G20 Brasil: an opportunity to shape how we shape technology

Maria Luciano

Maria Luciano

What’s the problem? Data from others, from the world and from ourselves can be used by companies and governments in ways that affect our lives. So why don’t we have a say in how this is done?

What’s the opportunity? There is a growing movement for more democratic control of technology and space for experimentation, with cases of public interest governance of data and AI arising across the world.

Why G20 Brasil? Together, the Group of 20 (G20) members represent 85% of global GDP, over 75% of global trade, and about two-thirds of the world’s population, playing “a significant role in shaping and strengthening the architecture and global governance across all major international economic issues.” Moreover, Brasil has a long and strong history of social movements mobilisation and collective redress to push for rights.

This is blog post of a op-ed written by Maria Luciano - Research Associate at Connected by Data, IEA-USP; Vinay Narayan - Senior Manager of Policy at Aapti Institute; and, Alison Gillwald - Executive Director at Research ICT Africa. It was published by Estadao on 16 January 2024. A pdf version in Brazilian Portuguese is available here.

Data and AI conversations need to include people to serve them

As connectivity continues to be extended, artificial intelligence systems rise, and digital government infrastructures gain momentum around the world, we begin to question whether these developments are embedded with mechanisms and processes to ensure they truly serve people. How is the public interest, and the values, needs and concerns of affected communities being accounted for?

The Unified Payments Interface (UPI), India’s instant inter-bank peer-to-peer and person-to-merchant payment system is a remarkable example of what (re)thinking governance can achieve. This digital public infrastructure (DPI) managed to foster digital inclusion in the country by ending a data monopoly from the two companies that dominate payment data from the whole world, Visa and Mastercard, and while building a system that technically does not have lock-ins to a particular bank or platform.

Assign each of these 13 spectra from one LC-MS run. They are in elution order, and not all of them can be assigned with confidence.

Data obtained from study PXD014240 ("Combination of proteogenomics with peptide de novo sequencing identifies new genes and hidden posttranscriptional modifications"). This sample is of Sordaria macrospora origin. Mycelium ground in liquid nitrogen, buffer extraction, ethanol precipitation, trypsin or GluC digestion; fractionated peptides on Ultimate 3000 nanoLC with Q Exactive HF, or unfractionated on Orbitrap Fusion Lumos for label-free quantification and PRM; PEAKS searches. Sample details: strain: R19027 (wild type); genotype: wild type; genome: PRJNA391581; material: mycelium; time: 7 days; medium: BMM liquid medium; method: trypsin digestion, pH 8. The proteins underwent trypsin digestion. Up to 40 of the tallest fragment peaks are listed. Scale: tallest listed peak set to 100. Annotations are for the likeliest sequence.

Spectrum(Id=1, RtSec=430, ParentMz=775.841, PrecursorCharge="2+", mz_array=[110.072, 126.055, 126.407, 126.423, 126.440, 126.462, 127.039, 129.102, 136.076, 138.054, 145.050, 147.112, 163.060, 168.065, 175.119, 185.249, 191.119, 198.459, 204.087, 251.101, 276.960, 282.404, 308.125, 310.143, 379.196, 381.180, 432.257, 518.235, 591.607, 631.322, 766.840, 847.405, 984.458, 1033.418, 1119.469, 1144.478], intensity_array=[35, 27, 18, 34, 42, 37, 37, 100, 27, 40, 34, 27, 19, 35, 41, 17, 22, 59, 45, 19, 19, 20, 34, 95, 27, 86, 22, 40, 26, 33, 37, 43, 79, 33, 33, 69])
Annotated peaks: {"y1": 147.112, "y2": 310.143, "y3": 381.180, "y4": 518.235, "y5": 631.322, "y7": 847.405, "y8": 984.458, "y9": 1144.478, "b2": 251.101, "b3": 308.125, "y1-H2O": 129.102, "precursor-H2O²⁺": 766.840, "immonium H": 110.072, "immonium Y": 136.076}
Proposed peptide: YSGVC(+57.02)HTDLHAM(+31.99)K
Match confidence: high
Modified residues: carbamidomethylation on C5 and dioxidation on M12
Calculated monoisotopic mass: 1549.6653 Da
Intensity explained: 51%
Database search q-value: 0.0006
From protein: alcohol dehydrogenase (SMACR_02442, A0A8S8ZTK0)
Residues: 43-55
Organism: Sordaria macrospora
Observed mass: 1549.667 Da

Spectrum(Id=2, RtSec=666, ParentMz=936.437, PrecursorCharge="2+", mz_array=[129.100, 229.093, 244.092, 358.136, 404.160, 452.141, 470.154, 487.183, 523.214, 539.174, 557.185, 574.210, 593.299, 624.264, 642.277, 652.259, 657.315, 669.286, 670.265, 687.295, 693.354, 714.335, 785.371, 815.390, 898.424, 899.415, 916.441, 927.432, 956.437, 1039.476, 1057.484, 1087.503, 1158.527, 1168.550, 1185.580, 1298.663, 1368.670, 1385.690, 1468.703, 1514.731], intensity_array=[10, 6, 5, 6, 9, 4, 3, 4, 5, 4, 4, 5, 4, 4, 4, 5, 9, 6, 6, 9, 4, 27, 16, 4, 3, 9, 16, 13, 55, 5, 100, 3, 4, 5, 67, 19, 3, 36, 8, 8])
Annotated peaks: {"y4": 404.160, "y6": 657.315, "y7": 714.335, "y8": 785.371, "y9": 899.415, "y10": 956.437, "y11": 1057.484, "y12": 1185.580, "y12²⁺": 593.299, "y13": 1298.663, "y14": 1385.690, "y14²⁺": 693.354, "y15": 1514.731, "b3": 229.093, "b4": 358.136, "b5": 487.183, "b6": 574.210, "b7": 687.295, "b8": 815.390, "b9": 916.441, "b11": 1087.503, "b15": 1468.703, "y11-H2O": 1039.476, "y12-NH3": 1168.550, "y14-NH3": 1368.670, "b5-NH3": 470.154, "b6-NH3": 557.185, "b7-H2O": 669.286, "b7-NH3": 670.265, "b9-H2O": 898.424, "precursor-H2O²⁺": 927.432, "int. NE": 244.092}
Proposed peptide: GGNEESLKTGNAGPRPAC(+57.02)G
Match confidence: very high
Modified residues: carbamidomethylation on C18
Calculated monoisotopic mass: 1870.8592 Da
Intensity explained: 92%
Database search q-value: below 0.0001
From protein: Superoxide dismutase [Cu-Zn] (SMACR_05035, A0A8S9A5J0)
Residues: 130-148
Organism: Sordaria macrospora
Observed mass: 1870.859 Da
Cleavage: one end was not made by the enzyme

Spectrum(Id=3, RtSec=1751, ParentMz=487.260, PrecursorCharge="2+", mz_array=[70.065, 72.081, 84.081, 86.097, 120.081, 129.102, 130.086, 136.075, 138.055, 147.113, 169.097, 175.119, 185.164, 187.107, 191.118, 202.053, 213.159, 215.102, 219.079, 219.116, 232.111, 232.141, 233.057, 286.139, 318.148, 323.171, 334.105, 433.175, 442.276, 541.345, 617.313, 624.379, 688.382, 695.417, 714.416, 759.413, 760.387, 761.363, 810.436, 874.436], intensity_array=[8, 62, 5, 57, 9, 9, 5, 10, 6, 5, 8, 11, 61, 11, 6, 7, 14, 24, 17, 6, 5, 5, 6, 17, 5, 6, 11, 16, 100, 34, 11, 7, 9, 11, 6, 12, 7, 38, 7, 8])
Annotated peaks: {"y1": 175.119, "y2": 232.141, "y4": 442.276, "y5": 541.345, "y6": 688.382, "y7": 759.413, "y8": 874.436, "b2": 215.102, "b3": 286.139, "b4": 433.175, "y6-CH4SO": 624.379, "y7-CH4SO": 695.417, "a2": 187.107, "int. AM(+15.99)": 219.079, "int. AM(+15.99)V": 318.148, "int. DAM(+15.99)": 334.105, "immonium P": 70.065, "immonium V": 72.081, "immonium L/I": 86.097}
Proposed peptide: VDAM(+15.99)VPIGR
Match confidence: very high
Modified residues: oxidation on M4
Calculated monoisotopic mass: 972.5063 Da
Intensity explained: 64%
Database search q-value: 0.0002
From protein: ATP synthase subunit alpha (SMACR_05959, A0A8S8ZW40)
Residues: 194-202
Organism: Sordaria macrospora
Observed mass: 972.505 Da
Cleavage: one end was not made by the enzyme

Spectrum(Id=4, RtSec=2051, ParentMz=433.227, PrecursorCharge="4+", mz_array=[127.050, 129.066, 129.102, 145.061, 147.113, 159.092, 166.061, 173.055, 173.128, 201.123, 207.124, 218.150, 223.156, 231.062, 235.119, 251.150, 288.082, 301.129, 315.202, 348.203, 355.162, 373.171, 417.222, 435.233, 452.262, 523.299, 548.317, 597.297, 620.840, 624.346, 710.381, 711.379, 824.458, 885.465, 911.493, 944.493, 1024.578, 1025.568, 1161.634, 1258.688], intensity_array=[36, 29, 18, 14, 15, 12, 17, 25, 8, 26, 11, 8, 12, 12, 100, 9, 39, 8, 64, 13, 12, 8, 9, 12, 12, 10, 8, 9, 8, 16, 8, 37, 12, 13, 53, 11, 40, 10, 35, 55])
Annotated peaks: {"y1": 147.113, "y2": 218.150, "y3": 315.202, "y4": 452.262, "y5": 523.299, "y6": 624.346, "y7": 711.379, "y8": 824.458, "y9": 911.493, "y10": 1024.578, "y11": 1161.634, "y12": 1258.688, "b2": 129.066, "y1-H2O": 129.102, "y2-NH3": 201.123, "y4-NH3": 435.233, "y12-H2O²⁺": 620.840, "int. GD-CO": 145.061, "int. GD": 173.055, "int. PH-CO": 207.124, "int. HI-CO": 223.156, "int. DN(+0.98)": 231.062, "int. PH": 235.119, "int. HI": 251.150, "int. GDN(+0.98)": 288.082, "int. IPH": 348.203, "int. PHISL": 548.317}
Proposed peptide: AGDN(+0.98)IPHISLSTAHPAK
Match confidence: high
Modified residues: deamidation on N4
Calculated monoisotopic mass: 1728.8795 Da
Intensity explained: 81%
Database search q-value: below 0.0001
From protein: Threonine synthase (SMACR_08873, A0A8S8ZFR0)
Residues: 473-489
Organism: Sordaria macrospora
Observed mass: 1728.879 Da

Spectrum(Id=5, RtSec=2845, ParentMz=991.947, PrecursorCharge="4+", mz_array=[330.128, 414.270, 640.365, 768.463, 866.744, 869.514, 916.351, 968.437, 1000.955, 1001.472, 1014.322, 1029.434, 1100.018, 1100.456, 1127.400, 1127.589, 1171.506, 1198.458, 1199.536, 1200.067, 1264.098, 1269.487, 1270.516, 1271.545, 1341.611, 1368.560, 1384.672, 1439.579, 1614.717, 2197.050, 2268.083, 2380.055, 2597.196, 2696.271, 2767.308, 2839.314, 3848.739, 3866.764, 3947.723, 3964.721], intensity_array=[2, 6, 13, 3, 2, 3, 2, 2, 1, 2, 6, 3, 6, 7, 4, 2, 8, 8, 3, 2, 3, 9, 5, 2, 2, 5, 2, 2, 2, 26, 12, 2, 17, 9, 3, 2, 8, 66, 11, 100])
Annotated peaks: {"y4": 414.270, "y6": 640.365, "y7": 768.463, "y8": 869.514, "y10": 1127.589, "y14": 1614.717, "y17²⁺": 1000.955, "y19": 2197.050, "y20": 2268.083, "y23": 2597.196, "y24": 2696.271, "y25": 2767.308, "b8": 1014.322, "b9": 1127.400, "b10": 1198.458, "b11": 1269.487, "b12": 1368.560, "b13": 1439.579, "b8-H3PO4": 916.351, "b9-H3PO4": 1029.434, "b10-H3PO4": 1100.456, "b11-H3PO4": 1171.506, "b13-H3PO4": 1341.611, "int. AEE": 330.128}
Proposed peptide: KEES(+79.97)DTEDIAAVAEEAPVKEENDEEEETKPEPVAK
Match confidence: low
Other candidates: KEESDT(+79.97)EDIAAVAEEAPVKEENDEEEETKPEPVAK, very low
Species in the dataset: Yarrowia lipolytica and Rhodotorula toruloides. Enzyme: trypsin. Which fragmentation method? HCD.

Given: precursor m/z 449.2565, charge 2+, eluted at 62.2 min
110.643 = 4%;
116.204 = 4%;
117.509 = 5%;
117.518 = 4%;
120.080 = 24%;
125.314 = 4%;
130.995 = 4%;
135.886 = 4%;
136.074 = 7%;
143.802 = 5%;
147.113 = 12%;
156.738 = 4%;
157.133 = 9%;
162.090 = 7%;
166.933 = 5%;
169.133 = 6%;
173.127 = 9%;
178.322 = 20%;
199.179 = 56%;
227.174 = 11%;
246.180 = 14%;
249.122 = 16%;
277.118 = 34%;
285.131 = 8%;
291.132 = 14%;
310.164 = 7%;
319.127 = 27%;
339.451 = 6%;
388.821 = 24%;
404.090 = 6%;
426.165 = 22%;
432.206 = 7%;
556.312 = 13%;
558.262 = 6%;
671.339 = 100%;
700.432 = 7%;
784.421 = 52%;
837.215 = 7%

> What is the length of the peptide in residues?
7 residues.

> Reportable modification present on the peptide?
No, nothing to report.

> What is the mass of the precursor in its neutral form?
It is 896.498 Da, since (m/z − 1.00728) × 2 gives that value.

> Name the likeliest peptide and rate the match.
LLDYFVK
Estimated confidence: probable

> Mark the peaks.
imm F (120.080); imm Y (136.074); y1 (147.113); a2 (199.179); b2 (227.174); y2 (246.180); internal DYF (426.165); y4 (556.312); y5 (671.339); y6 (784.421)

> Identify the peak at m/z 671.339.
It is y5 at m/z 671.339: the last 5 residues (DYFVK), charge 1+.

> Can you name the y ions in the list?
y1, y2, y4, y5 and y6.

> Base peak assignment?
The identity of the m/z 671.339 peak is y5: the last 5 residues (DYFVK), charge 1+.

However, since the UPI is only an underlying protocol that can be built on top of, this space has witnessed private capture with Google Pay and PhonePe (owned by Walmart) accounting for 80% of the UPI market in India in 2022. Critically, a lack of regulation on how financial transaction data can be used and shared has allowed these private companies to use transaction data to yield valuable customer insight, offer other services and, in combination with other data collected by these tech behemoths, to build market intelligence that can be used to respond and even nudge users or mould choices towards certain commercial outcomes.

In addition to this, the broadening of access to digital banking has also welcomed scams that leverage the UPI platform. By exploiting people’s lack of understanding of the digital space, fake money requests and even fake websites are used to facilitate fraudulent money transfers.

Much like in India, Pix, Brasil’s instant payment system, has also fostered digital inclusion, but has sparked an increasing number of fraud cases and harms related to the system. This has spawned a lack of trust and understanding from citizens about how the system works and the risks posed by it.

On paper, DPIs like Pix and UPI provide the ability to wrest back control of critical digital infrastructures and place them in the public domain – thereby enabling digital service delivery in a transparent and accountable manner while unlocking societal value to foster development. However, a lack of forethought regarding data use and access policies constrains the public’s ability to use transaction data for broader social good while allowing private entities to benefit from such data. Access to data is elevated in the context of redressing not only the differential impact of harms associated with data-driven technologies but also the uneven distribution of opportunities for data value creation. Artificial intelligence systems, which require vast quantities of data to be trained on, for better and improved performance, have further compounded these inequities.